why you should start your own business at a young age


There are so many reasons why being
under 25 is a huge advantage when
entering the world of business. In fact,
the
benefits are so great everybody in the
age
bracket should give it a go. Here’s
why…
Image from gettyimages
Financial outgoings
Being under 25 is the time in your life
when
you are statistically most likely to
have the
least amount of financial outgoings
each
month. Think about it, no mortgage,
no
consistently large bills and no
children.
These things aren’t going to apply to
every
person under the age of 25, of course
not,
but it will to the majority. Not having
regular,
hefty financial outgoings is brilliant
when
starting a business as it gives you
freedom.
The lack of financial pressure will also
enable you to focus everything into
your
idea. Financial pressures, such as
paying a
mortgage, often put people off starting
a
business, even if they believe their
idea
could be a successful or profitable
one.
These people fall into the trap of
having to
work in order to pay a mortgage, and
their
real passion will go unfulfilled. Don’t
become
a slave to your mortgage.
The pressure of getting a ‘real job’
25 to 30 years of age seems to be the
time
when our parents and family want us
to
start doing grown up stuff; like getting
a
mortgage, settling down with a
partner,
thinking about marriage and having
children. It’s beyond 25 when
“working on
my idea” doesn’t cut the mustard
when
being asked “so what are you doing
for
work?” by your uncle who you see
once a
year.
Image from gettyimages
Family pressure is huge and deters so
many
people from becoming an
entrepreneur, if
you have a supportive family then it
makes
life so much easier. If you don’t, find
some
entrepreneurial friends that can be the
support mechanism for you.
“Working in a start-up will make you
value your time so much more”
Image from gettyimages
Valuing your time
This, for me, is the most important
reason.
Learn to value and appreciate your
time
before it’s too late. When we enter a
nine to
five job our employer tells us how
much our
time is worth and therefore, ultimately,
how
much that portion of our life is worth.
When
you think about the fact that we only
‘live’a
third of our life – as two thirds are
spent
working and sleeping – then the need
to
value time becomes even more
pertinent.
Working in a start-up, or having a go
at
starting a business, will make you
appreciate and value your time so
much
more. It will switch on the light bulb in
your
head which makes you more
conscious
about your decision making when it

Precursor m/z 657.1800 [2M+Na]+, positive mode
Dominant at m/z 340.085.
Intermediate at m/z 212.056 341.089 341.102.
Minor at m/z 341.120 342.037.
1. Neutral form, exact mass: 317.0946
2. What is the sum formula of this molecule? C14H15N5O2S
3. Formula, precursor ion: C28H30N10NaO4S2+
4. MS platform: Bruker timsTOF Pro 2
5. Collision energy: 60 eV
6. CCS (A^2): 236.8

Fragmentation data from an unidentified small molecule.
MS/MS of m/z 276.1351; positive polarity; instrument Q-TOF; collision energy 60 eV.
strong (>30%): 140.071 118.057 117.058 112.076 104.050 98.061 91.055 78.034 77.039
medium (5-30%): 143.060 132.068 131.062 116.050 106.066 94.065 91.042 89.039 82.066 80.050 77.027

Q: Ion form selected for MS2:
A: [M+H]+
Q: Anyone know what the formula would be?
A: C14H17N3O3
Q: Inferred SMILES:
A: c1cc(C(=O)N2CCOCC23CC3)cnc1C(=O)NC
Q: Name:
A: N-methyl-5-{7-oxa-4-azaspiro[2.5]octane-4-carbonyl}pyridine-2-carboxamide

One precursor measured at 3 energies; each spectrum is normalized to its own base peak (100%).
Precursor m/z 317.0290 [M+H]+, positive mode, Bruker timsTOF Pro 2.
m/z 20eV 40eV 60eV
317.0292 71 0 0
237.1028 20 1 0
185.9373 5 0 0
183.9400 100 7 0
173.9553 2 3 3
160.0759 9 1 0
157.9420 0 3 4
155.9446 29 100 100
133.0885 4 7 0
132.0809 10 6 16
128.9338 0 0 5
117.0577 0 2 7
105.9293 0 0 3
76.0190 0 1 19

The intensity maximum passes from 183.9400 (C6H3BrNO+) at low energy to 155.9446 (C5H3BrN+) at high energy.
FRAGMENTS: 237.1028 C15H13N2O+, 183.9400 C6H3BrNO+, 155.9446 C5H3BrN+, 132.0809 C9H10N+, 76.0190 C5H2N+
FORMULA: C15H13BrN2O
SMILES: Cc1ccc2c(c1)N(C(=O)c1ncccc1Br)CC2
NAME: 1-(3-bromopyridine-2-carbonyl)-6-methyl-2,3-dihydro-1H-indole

comes
to deciding what you are prepared to
put
your time into, and more importantly,
what
you get in return for your time and that
portion of your life.
You are time rich
The majority of under 25s are either in
further education or working in a
graduate,
low-level role. I know, I’m
stereotyping
massively here, but this will apply to
most.
Whatthis gives those people is, more
often
than not, time. How we use that time
and
where we choose to invest it will be
critical
to our future.
Image from gettyimages
Outside of studying and working a
nine to
five job we have a large amount of
time to
dedicate to something, and in my
opinion,
that something should be a start-up.
The
time you can put into that seed of an
idea
means it could grow into something
big,
and if it doesn’t, that time would have
passed anyway. If nothing else, you
will have
developed some new skills that can be
used
elsewhere to further your career.
Image from gettyimages
Networks
Being under 25 is the time in our lives
that
we meet so many different types of
people.
If you study at University or college,
think
about how many skills there are on
that
campus. Tapping into those skills can
be
crucial for life beyond 25. Don’t stay
in your
circle of friends who study the same
things
as you, go and meet people from other
fields and develop relationships with
people
who have opposite and
complimentary skills
to you as they could be a great value
to you
and your future.
If you can’t start, then join
Not everybody will want to start a
business,
and that’s fine. For those who don’t
want to
start a business, I would recommend
you
join a start-up, whether that be as an
intern,
co-founder or part of the first group of
staff.
Working in a start-up will give you
exposure
to situations and develop key skills
that
working in a corporate or larger
organisation won’t give you. The
energy and
speed at which things happen, along
with
the excitement of a start-up, can’t be
replicated anywhere else and it’s
something
everybody should experience.
If it doesn’t work out, you have the
rest of
your life to do all the ‘grown up stuff’
that
society tells us that we should do.
Beyond
25, you don’t have to live your life by
what
society thinks we should do or have.
There
are many stories of very successful
companies being started by people
over the
age of 25. However the one thing all
these
people have in common is that while
under
the age of 25 they had a part-time
businesses, or entrepreneurial
experiences
that stuck with them through their
time in
employment, until their own great
idea hit
them. Iam on it working to get there i
see victory and sucess at end of the
road end.

Author: TheGoldendiamond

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